Is Out Of Breath due to be your first collection? What has the experience of assembling your poems into a collection been like? Was there anything that took you by surprise about the process?

Yes, Out Of Breath is my first collection. Although, as a schoolboy hundreds of years ago, I did produce an eight page collection both written and illustrated by me, called Visibility. (The name came about because it was my nickname for a while. I’ve worn glasses all my life – bear with me, this is relevant – and in a Geography lesson about fog my best friend, Dave Horncastle, commented “Visibility, that’s a good word – four ‘i’s.” To which I responded “Are you insulting me?” and the name stuck. Dave and I used to challenge each other to get ridiculous words into schoolwork, such as “squirrel” or “aardvark” into essays on fluvial erosion. The best, though, was a complete quotation we made up with an entirely spurious source: “The effect of fog upon man is greatly enhanced by the effect of man upon fog.” I forget which of us made it up – probably Dave, but I’ll claim the credit now.)

Assembling the poems was much more interesting, and also taxing, than I thought it would be. I’d imagined it would just be a question of finding my sixty best poems, making a list of them, thinking of a title, and sending them off. Hah!

Firstly, my editor wanted more poems than would go into the book, so she could reject some. I didn’t mind that, as it meant I could be a little less discerning myself. I think I chose 68, and we ended up with something like fifty-six, one of which is a two-parter.

Most of the book was much more difficult. I’m quite prolific, and I produce poems of quite variable quality and intent. The poet her or himself is very often the worst judge of their own work, especially if, like me, you’ve a fondness for the quirky, the punning or the frankly rather overdone. Because I’ve been publishing for about five years, I’d well over 100 poems in print, and around another 100 unpublished (as well as quite a few more that I probably wouldn’t even own up to). So I had the equivalent of four collections of work to sift through.

Some could be rejected because they were old, inferior, too clever, not as clever as I thought they were, sentimental, feeble, had bad titles, poor openings, awful endings, too much alliteration, not enough music, were completely incomprehensible to anyone but me, were too trite and clichéd, were written for performance but didn’t work well on the page, were too glib or merely funny or even silly.

Choosing about thirty of them was relatively easy, because they’d either already appeared in Cinnamon publications (the magazine Envoi, or anthologies) or they were amongst the set I’d submitted that won the competition, or they’d won other prizes, or they’d been published in top magazines – these were all likely to be decent poems and liked by my editor. And, when I checked them, there were only a couple in these categories that I decided against.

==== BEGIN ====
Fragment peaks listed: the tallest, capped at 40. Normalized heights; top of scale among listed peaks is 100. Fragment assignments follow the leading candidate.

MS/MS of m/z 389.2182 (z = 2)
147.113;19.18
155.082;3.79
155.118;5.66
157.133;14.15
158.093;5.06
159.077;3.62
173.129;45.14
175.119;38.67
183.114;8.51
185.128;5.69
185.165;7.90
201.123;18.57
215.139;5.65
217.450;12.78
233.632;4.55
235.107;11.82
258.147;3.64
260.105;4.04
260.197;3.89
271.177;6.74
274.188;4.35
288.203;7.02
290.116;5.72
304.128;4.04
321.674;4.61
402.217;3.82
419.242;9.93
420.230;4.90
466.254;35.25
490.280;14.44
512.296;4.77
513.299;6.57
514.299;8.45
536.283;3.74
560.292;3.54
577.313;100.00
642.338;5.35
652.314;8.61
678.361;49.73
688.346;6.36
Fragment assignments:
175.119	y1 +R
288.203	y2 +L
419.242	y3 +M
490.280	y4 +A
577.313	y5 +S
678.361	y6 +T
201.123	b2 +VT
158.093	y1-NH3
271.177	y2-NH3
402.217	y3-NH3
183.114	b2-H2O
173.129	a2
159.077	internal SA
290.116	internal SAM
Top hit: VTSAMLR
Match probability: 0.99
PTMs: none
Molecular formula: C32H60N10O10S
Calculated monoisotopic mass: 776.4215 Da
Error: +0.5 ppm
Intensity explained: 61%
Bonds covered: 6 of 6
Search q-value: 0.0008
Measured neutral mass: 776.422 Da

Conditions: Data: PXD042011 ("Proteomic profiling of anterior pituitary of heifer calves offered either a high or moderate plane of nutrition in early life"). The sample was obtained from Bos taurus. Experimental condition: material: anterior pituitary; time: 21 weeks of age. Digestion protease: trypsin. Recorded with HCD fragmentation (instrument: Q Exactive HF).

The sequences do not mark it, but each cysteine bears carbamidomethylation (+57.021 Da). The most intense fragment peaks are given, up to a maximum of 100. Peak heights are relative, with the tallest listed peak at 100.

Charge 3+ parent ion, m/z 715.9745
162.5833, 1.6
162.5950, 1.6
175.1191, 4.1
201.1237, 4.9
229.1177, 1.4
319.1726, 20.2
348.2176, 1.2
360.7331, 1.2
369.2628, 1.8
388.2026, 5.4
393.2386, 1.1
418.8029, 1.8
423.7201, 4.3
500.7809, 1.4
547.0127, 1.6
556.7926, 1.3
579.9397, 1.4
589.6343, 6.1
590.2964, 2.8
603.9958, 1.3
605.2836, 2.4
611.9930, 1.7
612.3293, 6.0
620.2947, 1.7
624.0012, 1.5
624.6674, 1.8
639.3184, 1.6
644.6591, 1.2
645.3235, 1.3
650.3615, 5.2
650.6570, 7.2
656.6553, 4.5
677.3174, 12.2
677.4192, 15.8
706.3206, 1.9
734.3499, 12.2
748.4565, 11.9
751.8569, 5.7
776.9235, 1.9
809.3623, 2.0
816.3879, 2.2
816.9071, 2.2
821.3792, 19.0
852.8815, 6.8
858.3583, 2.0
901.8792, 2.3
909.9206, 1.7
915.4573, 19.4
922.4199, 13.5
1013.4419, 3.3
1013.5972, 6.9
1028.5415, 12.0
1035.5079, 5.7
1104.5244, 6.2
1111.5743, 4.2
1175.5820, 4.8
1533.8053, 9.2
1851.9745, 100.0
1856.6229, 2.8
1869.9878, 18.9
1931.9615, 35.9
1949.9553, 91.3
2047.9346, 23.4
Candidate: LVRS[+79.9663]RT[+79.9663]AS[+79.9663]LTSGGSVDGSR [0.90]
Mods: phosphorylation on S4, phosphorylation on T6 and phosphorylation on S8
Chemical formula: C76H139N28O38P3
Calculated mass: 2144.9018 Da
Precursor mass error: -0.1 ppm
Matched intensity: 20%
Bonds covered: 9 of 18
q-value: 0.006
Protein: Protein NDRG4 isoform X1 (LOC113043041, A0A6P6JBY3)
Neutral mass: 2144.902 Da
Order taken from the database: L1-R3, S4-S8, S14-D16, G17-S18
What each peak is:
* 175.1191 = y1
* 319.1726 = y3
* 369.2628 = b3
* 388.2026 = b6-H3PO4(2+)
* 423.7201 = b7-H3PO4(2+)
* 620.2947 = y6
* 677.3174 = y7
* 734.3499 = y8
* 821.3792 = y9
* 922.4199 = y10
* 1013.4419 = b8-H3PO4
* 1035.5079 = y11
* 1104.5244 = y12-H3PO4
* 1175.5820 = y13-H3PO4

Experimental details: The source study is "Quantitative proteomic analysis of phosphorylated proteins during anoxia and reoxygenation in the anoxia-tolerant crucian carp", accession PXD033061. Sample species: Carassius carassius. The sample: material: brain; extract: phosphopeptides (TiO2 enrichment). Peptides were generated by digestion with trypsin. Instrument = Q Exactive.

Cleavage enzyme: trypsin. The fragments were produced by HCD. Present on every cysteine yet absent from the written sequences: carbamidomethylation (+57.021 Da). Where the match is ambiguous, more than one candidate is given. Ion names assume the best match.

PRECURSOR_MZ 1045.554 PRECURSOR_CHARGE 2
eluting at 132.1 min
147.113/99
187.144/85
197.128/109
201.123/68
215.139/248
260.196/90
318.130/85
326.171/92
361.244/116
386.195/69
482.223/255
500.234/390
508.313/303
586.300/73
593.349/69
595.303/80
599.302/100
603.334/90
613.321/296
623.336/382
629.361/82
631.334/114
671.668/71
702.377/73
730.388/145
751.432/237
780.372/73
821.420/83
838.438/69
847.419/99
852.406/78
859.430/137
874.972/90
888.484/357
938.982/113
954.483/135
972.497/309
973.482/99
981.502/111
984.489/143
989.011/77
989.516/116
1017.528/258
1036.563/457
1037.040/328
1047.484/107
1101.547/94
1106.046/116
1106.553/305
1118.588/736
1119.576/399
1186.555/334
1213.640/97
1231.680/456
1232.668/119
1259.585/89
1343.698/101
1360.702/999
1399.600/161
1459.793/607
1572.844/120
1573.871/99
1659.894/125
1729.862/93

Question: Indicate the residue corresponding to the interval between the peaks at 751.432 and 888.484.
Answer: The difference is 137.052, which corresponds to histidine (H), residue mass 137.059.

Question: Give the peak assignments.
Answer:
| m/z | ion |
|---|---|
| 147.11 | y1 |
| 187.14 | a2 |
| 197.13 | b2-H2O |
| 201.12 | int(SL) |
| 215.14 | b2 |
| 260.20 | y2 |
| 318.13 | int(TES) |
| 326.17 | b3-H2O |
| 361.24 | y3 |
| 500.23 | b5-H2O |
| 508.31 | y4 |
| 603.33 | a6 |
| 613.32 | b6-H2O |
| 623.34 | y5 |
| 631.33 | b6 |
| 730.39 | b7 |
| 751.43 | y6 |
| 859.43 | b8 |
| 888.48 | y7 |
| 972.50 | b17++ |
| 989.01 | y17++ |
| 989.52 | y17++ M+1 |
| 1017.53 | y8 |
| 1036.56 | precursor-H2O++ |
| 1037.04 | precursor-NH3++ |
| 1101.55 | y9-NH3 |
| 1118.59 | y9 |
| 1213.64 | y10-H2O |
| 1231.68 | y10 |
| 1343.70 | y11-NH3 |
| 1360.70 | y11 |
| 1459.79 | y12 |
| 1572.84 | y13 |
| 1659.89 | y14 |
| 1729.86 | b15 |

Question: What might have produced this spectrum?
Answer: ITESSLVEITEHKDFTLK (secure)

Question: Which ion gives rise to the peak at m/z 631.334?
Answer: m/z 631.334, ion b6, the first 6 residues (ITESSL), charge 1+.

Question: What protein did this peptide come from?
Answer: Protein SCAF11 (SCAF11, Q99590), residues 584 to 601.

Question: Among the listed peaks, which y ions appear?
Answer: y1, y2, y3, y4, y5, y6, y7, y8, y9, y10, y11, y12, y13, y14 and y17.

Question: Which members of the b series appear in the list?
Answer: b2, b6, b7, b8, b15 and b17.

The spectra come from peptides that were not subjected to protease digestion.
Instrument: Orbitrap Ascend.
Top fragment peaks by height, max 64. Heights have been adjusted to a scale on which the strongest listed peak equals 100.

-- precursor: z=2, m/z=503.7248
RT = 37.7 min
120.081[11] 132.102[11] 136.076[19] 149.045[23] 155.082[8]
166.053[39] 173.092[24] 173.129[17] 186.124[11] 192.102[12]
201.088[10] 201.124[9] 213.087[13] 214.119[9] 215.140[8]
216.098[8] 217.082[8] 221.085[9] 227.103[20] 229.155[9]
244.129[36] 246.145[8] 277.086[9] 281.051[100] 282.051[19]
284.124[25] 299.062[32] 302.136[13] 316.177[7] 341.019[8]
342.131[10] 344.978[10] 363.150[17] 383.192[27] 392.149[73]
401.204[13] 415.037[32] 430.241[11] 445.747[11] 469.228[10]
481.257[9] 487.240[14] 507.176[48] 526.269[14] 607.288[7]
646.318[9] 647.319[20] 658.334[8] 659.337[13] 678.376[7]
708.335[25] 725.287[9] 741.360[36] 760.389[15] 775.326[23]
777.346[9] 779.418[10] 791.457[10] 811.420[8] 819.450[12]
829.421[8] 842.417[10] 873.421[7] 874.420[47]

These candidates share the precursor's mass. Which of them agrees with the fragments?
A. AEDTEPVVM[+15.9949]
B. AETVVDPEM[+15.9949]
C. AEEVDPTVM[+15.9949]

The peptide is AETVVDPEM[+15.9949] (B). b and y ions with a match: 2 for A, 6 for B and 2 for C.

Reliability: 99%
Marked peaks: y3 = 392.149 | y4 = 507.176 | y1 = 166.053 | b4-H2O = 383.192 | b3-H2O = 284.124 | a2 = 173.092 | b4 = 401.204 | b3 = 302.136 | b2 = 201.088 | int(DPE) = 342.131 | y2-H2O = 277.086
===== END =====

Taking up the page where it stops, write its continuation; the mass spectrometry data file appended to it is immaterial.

That left around sixty more which I thought were serious contenders. I had to find some way to whittle these down. I asked my wife and some friends to review what I had, and I tried to be an editor, looking objectively, rather than a poet emotionally attached to particular pieces (although, to be honest, two pieces are in there because I have a particular attachment to them, irrespective of their quality).

Eventually my editor, Jan, came back to me with her list, and then there was a little negotiation, as I wanted to include my only prose poem, and she thought having only one such poem would seem like a “workshop gesture” to reviewers – which it may, of course, but I value that poem and it also has special associations for me.

Then there was the problem of the order, and the title, and the cover. In fact, the book title came before the title poem. I’d tried dozens of titles, and considered just about every poem in the volume as a possible title poem, and then I stumbled upon the idea that, as poems are made out of breath, and as, when in hospital, I’d almost taken my last breath, there seemed a rich ambiguity I could use. But then I had to write a poem to go with it! So the title poem, the last in the book, came last in the writing, too.

We launched the book earlier this week. It was a wonderfully successful event – better than I could have wished for – and the book, so far, has been well-received. However, no-one has reviewed it yet, so I keep my fingers crossed that people out there find things to like in it.

Do you have a website or blog? What is the best way for readers to keep apace with what’s happening with your work?

Actually, a personal blog and a blog for Antiphon. I do tweet occasionally, too, but this tends to be so sporadic as to be useless for real social media addicts. The personal blog is:  noelwilliams.wordpress.com and the Antiphon blog: antiphonblog.wordpress.com You can find Antiphon itself at: www.antiphon.org.uk and the Orbis promotional site at: www.orbisjournal.com.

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Noel Williams is widely-published in magazines and anthologies and has won his share of prizes. He’s editor of Antiphon magazine (antiphon.org.uk), Associate Editor of Orbis and Resident Artist at Bank Street Arts Centre, Sheffield. His collection Out Of Breath is due from Cinnamon Press in March 2014. His website is noelwilliams.wordpress.com.